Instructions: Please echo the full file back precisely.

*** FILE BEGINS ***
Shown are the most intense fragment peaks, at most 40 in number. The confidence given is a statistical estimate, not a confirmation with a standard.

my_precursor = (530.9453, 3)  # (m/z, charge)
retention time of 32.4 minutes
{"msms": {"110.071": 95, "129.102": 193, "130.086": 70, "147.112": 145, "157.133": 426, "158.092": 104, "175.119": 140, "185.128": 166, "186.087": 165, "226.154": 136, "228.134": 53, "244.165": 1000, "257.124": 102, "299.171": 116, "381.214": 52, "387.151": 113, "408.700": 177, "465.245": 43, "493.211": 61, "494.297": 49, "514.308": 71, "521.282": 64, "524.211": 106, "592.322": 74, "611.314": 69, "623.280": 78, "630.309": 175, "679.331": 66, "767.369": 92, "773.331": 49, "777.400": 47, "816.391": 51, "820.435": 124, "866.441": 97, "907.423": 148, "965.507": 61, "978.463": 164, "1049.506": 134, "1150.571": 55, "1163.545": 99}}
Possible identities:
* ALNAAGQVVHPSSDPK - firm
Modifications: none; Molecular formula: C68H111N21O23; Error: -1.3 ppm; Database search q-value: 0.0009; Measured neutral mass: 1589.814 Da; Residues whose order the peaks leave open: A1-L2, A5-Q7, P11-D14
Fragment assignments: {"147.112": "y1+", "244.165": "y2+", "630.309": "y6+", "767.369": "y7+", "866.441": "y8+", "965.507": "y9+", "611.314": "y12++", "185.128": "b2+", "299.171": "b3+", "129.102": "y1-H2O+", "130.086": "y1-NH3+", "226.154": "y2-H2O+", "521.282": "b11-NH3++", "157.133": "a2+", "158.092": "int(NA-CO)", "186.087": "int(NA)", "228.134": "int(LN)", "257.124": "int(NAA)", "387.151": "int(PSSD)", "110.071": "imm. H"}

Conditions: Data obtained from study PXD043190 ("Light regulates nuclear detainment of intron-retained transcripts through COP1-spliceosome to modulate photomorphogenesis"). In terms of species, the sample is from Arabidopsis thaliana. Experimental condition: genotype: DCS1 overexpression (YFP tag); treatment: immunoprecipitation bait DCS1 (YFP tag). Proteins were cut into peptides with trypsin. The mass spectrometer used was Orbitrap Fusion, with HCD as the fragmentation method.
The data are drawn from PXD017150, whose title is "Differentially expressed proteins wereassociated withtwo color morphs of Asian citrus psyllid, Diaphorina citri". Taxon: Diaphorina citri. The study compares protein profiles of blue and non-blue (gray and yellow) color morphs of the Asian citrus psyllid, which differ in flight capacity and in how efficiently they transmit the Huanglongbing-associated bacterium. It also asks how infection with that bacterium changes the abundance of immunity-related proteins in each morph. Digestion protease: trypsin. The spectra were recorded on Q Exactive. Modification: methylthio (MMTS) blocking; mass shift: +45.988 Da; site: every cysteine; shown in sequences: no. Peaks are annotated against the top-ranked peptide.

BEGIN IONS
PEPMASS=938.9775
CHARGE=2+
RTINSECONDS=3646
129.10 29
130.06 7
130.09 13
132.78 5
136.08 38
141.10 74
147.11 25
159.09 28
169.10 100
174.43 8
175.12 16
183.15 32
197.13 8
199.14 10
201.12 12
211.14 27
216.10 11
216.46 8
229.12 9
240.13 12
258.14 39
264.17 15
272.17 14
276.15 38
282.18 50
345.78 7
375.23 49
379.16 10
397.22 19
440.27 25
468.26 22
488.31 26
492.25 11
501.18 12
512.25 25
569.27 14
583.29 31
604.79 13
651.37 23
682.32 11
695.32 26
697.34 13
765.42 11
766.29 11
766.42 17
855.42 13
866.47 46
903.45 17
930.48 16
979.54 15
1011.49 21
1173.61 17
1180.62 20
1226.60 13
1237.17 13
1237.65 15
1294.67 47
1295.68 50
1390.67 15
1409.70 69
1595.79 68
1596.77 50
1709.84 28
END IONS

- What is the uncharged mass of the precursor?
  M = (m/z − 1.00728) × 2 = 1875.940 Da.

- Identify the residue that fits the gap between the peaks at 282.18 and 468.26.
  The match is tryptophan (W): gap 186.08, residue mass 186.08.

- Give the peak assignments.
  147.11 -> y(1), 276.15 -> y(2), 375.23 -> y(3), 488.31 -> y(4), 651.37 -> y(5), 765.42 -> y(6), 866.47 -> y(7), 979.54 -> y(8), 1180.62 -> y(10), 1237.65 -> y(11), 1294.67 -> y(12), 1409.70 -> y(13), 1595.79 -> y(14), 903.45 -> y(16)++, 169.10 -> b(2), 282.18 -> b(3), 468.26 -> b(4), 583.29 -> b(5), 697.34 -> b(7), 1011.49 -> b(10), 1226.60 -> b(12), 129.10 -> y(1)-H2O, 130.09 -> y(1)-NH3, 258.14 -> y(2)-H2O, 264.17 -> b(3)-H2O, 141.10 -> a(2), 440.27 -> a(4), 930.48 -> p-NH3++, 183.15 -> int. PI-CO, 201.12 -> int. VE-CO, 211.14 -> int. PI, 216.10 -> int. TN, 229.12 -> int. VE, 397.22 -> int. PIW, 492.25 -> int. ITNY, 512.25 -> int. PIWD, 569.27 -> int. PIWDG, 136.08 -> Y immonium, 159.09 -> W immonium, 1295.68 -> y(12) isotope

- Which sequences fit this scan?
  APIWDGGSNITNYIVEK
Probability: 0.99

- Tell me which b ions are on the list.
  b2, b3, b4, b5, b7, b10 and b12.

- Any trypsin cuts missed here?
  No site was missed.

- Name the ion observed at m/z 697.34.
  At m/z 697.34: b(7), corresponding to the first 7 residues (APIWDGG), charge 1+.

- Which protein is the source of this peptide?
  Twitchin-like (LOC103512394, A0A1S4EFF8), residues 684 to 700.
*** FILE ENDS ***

Shown are the most intense fragment peaks, at most 40 in number. The confidence given is a statistical estimate, not a confirmation with a standard.

my_precursor = (530.9453, 3)  # (m/z, charge)
retention time of 32.4 minutes
{"msms": {"110.071": 95, "129.102": 193, "130.086": 70, "147.112": 145, "157.133": 426, "158.092": 104, "175.119": 140, "185.128": 166, "186.087": 165, "226.154": 136, "228.134": 53, "244.165": 1000, "257.124": 102, "299.171": 116, "381.214": 52, "387.151": 113, "408.700": 177, "465.245": 43, "493.211": 61, "494.297": 49, "514.308": 71, "521.282": 64, "524.211": 106, "592.322": 74, "611.314": 69, "623.280": 78, "630.309": 175, "679.331": 66, "767.369": 92, "773.331": 49, "777.400": 47, "816.391": 51, "820.435": 124, "866.441": 97, "907.423": 148, "965.507": 61, "978.463": 164, "1049.506": 134, "1150.571": 55, "1163.545": 99}}
Possible identities:
* ALNAAGQVVHPSSDPK - firm
Modifications: none; Molecular formula: C68H111N21O23; Error: -1.3 ppm; Database search q-value: 0.0009; Measured neutral mass: 1589.814 Da; Residues whose order the peaks leave open: A1-L2, A5-Q7, P11-D14
Fragment assignments: {"147.112": "y1+", "244.165": "y2+", "630.309": "y6+", "767.369": "y7+", "866.441": "y8+", "965.507": "y9+", "611.314": "y12++", "185.128": "b2+", "299.171": "b3+", "129.102": "y1-H2O+", "130.086": "y1-NH3+", "226.154": "y2-H2O+", "521.282": "b11-NH3++", "157.133": "a2+", "158.092": "int(NA-CO)", "186.087": "int(NA)", "228.134": "int(LN)", "257.124": "int(NAA)", "387.151": "int(PSSD)", "110.071": "imm. H"}

Conditions: Data obtained from study PXD043190 ("Light regulates nuclear detainment of intron-retained transcripts through COP1-spliceosome to modulate photomorphogenesis"). In terms of species, the sample is from Arabidopsis thaliana. Experimental condition: genotype: DCS1 overexpression (YFP tag); treatment: immunoprecipitation bait DCS1 (YFP tag). Proteins were cut into peptides with trypsin. The mass spectrometer used was Orbitrap Fusion, with HCD as the fragmentation method.
The data are drawn from PXD017150, whose title is "Differentially expressed proteins wereassociated withtwo color morphs of Asian citrus psyllid, Diaphorina citri". Taxon: Diaphorina citri. The study compares protein profiles of blue and non-blue (gray and yellow) color morphs of the Asian citrus psyllid, which differ in flight capacity and in how efficiently they transmit the Huanglongbing-associated bacterium. It also asks how infection with that bacterium changes the abundance of immunity-related proteins in each morph. Digestion protease: trypsin. The spectra were recorded on Q Exactive. Modification: methylthio (MMTS) blocking; mass shift: +45.988 Da; site: every cysteine; shown in sequences: no. Peaks are annotated against the top-ranked peptide.

BEGIN IONS
PEPMASS=938.9775
CHARGE=2+
RTINSECONDS=3646
129.10 29
130.06 7
130.09 13
132.78 5
136.08 38
141.10 74
147.11 25
159.09 28
169.10 100
174.43 8
175.12 16
183.15 32
197.13 8
199.14 10
201.12 12
211.14 27
216.10 11
216.46 8
229.12 9
240.13 12
258.14 39
264.17 15
272.17 14
276.15 38
282.18 50
345.78 7
375.23 49
379.16 10
397.22 19
440.27 25
468.26 22
488.31 26
492.25 11
501.18 12
512.25 25
569.27 14
583.29 31
604.79 13
651.37 23
682.32 11
695.32 26
697.34 13
765.42 11
766.29 11
766.42 17
855.42 13
866.47 46
903.45 17
930.48 16
979.54 15
1011.49 21
1173.61 17
1180.62 20
1226.60 13
1237.17 13
1237.65 15
1294.67 47
1295.68 50
1390.67 15
1409.70 69
1595.79 68
1596.77 50
1709.84 28
END IONS

- What is the uncharged mass of the precursor?
  M = (m/z − 1.00728) × 2 = 1875.940 Da.

- Identify the residue that fits the gap between the peaks at 282.18 and 468.26.
  The match is tryptophan (W): gap 186.08, residue mass 186.08.

- Give the peak assignments.
  147.11 -> y(1), 276.15 -> y(2), 375.23 -> y(3), 488.31 -> y(4), 651.37 -> y(5), 765.42 -> y(6), 866.47 -> y(7), 979.54 -> y(8), 1180.62 -> y(10), 1237.65 -> y(11), 1294.67 -> y(12), 1409.70 -> y(13), 1595.79 -> y(14), 903.45 -> y(16)++, 169.10 -> b(2), 282.18 -> b(3), 468.26 -> b(4), 583.29 -> b(5), 697.34 -> b(7), 1011.49 -> b(10), 1226.60 -> b(12), 129.10 -> y(1)-H2O, 130.09 -> y(1)-NH3, 258.14 -> y(2)-H2O, 264.17 -> b(3)-H2O, 141.10 -> a(2), 440.27 -> a(4), 930.48 -> p-NH3++, 183.15 -> int. PI-CO, 201.12 -> int. VE-CO, 211.14 -> int. PI, 216.10 -> int. TN, 229.12 -> int. VE, 397.22 -> int. PIW, 492.25 -> int. ITNY, 512.25 -> int. PIWD, 569.27 -> int. PIWDG, 136.08 -> Y immonium, 159.09 -> W immonium, 1295.68 -> y(12) isotope

- Which sequences fit this scan?
  APIWDGGSNITNYIVEK
Probability: 0.99

- Tell me which b ions are on the list.
  b2, b3, b4, b5, b7, b10 and b12.

- Any trypsin cuts missed here?
  No site was missed.

- Name the ion observed at m/z 697.34.
  At m/z 697.34: b(7), corresponding to the first 7 residues (APIWDGG), charge 1+.

- Which protein is the source of this peptide?
  Twitchin-like (LOC103512394, A0A1S4EFF8), residues 684 to 700.